Blasting begins at Big Bar barrier

Lillooet, BC

As part of a team that responded to the Big Bar Slide emergency last summer, Gord Sterritt saw its profound impact on fish and people.

There were the thousands of Pacific salmon, trapped below a five-metre “velocity barrier,” and there were the responders, who watched them struggle, knowing the gravity of the situation. 

“It was definitely stressful for the fish,” said Sterritt, executive director of the Upper Fraser Fisheries Conservation Alliance. “It was like a grinder. They were using all their energy reserves. It was also an emotional time for the people working on it.”

Last spring, a 125-metre bluff above the river north of Lillooet gave way and sent 750,000 cubic metres of rock into the gorge below, blocking the most critical salmon passage in B.C.

Six months later, the long-term impact on Pacific salmon remains clouded, much like the muddy Fraser itself. Sterritt, however, is optimistic about remediation efforts, which started in early January to clear a passage for the 2020 migration. 
Federal Fisheries Minister Bernadette Jordan visited the site in mid-January as Peter Kiewit Sons ULC went to work on a $17.6-million contract for rock removal. She tried to reassure worried stakeholders that DFO has the matter in hand.

“We’re moving swiftly with the next phase of our response, in collaboration with First Nations, the province of B.C. and industry partners, and are hopeful this will lead to a lasting solution for safe fish passage,” Jordan said. “With the establishment of two new working groups, it’s all hands on deck.”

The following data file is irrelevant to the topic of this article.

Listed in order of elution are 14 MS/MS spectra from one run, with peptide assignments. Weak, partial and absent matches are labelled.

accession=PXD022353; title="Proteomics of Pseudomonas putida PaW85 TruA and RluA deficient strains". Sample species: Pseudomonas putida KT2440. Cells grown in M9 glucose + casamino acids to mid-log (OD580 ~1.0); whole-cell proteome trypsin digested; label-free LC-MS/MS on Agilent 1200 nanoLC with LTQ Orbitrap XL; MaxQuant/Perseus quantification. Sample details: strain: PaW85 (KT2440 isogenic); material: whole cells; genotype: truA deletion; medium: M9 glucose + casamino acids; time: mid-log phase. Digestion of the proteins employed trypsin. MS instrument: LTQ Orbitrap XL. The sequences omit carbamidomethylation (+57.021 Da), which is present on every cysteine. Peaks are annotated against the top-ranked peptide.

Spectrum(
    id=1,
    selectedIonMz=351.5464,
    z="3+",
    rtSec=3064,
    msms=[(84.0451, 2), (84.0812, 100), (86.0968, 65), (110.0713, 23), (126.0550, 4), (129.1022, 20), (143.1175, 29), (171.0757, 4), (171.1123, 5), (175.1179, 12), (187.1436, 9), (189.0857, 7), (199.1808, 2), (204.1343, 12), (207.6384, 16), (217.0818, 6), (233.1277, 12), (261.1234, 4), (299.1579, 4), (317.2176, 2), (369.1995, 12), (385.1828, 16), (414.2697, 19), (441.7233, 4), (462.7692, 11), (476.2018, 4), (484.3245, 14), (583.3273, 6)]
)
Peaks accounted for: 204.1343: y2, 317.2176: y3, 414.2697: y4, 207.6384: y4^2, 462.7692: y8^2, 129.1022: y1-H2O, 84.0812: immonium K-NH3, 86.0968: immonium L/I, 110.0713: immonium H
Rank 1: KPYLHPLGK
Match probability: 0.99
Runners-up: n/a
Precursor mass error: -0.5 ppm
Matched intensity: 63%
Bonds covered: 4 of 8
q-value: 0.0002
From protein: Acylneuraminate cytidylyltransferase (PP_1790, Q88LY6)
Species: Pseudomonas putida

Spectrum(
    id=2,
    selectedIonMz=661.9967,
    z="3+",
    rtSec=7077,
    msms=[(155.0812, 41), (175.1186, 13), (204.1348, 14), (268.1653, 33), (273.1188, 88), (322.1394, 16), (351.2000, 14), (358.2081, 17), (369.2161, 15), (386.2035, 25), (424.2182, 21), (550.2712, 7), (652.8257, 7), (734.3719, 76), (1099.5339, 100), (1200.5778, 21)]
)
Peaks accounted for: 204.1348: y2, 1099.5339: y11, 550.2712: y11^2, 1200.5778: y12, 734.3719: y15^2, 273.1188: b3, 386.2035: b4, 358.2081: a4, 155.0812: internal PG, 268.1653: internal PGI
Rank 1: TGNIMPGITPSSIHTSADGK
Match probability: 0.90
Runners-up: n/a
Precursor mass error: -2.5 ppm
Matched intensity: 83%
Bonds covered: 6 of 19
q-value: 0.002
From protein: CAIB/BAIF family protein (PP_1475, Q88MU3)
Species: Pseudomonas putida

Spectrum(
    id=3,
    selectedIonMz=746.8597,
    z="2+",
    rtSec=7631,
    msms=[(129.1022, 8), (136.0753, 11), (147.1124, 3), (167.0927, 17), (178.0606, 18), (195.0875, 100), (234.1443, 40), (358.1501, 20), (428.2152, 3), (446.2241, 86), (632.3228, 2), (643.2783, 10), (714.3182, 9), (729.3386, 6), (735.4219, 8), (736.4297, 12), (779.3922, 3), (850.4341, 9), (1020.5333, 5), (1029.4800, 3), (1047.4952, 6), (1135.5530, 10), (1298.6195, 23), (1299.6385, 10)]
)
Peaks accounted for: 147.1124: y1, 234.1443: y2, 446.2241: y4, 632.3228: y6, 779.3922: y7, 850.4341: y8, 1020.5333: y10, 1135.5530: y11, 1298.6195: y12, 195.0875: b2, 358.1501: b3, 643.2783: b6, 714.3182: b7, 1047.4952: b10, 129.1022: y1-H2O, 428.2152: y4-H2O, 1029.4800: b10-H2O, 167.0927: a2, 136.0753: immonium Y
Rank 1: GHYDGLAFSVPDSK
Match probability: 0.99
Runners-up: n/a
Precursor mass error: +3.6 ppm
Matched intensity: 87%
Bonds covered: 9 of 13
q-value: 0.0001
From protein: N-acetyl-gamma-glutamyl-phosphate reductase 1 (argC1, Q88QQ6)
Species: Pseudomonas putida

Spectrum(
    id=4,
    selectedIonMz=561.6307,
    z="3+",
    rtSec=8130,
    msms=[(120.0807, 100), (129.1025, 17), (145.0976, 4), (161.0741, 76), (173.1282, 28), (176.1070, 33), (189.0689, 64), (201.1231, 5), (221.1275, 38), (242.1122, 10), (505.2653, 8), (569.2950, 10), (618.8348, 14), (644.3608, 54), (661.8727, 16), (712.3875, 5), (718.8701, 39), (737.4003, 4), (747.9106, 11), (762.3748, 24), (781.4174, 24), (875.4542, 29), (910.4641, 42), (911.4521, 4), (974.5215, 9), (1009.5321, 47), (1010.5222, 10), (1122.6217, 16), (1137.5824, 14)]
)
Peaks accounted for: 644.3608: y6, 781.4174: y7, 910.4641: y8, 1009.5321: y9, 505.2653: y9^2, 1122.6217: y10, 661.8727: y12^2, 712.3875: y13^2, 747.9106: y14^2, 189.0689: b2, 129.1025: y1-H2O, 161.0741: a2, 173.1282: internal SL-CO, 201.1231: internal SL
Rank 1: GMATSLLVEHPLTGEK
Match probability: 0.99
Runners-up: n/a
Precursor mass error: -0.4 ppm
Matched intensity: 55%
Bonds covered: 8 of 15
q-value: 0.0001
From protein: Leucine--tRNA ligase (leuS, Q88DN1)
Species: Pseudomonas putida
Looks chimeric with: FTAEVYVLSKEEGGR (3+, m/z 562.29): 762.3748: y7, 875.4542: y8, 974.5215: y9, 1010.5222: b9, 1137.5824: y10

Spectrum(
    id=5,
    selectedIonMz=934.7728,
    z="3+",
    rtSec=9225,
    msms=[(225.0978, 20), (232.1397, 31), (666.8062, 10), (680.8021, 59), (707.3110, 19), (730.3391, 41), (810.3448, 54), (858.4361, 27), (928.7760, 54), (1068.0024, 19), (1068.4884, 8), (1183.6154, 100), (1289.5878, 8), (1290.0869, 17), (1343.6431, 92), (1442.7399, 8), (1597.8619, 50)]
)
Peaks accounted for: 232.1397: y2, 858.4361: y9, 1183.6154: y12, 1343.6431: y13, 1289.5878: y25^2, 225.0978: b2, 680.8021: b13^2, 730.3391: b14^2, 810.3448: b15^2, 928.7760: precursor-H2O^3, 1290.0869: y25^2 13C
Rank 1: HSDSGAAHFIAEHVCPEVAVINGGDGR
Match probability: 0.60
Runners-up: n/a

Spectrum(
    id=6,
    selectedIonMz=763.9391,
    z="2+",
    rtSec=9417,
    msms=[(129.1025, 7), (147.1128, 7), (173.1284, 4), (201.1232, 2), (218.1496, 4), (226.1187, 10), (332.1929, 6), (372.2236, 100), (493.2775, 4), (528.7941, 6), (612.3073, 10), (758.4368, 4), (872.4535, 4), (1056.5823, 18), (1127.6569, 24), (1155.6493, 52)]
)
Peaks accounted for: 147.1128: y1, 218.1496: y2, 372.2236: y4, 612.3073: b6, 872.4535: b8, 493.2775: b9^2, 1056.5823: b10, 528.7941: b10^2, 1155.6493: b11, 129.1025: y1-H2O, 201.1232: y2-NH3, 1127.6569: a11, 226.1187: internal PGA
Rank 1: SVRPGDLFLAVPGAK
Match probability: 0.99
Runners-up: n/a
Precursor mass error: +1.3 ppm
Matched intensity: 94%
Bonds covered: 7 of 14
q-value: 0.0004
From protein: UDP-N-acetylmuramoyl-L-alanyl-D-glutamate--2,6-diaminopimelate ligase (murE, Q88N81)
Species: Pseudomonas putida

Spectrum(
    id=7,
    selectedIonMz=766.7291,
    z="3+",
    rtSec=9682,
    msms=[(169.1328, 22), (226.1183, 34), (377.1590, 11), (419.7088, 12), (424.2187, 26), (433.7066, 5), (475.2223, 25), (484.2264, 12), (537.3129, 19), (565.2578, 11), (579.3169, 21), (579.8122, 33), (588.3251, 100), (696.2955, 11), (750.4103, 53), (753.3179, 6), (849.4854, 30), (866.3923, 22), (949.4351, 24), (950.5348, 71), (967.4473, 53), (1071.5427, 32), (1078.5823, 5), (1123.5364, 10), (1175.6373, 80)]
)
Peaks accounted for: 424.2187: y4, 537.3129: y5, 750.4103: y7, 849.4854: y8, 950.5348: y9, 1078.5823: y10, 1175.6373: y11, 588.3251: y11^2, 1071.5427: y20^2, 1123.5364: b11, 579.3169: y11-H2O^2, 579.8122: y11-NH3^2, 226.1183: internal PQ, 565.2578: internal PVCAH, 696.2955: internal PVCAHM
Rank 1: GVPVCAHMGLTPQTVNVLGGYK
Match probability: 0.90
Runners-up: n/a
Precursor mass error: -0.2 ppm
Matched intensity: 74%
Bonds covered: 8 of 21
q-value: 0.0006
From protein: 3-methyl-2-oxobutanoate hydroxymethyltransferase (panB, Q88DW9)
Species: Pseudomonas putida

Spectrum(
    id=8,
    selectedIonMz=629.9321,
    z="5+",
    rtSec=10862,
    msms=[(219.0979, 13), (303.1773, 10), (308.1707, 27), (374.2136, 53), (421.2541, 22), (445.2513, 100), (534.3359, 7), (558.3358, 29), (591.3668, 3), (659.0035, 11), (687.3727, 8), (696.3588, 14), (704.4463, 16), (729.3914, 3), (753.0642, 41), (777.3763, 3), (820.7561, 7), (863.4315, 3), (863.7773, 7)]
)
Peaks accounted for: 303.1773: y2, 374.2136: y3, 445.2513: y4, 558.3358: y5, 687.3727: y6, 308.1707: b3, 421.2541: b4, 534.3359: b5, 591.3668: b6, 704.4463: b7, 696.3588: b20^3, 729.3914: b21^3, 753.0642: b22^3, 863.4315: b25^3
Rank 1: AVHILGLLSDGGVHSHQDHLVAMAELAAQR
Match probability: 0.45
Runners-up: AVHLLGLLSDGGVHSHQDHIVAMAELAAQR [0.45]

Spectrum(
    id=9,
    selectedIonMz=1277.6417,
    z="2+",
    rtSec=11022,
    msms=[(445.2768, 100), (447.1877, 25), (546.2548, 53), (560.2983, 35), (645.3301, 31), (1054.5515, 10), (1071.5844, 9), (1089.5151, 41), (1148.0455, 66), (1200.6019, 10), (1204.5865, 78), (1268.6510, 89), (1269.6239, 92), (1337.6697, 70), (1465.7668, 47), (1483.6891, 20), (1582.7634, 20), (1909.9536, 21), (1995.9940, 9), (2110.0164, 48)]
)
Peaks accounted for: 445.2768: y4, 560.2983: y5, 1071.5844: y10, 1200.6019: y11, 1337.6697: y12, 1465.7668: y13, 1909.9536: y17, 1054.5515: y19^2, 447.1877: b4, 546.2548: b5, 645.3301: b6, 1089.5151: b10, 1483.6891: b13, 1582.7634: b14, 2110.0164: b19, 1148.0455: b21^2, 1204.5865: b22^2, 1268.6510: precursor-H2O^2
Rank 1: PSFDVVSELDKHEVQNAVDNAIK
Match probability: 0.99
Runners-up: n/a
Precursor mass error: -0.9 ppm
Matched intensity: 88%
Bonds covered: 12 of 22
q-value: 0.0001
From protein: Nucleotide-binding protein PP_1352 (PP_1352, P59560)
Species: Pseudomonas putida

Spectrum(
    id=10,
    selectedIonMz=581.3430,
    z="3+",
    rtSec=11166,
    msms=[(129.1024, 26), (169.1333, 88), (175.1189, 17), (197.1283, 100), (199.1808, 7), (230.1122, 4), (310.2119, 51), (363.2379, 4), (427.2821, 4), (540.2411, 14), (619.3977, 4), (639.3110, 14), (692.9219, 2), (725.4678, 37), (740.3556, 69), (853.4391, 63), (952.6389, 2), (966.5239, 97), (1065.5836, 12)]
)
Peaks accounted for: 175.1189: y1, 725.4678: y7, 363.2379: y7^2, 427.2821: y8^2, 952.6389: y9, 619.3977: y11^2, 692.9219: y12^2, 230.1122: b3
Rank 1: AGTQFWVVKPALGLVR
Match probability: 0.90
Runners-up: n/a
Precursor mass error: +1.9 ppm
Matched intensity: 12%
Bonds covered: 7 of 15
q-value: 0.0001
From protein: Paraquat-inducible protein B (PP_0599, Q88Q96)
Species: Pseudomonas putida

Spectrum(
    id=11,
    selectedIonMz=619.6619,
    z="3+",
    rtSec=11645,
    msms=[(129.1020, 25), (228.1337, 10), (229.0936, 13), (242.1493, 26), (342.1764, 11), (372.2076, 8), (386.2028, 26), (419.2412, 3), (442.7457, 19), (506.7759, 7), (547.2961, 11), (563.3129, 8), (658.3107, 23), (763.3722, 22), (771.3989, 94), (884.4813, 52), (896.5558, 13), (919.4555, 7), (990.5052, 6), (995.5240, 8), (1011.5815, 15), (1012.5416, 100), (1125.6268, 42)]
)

The groups will develop contingency and remediation plans while considering alternative fish passage methods and conservation-based stock enhancement. They need to look at options in case the height or water velocity prove to be too great for certain salmon populations early in the 2020 season.

Taking advantage of the seasonally low flow and working in hazardous terrain, the contractor will attempt to blast channel boulders, one the size of a bus, within a three-month time frame.

“We are happy that work is now moving forward … always keeping in mind worker safety, said Chief Roy Fletcher of High Bar Nation.

Tensions have eased since December, when B.C. First Nations called for governments to declare a wild salmon emergency. There is a sense of closer co-operation now, even if the crisis is unresolved.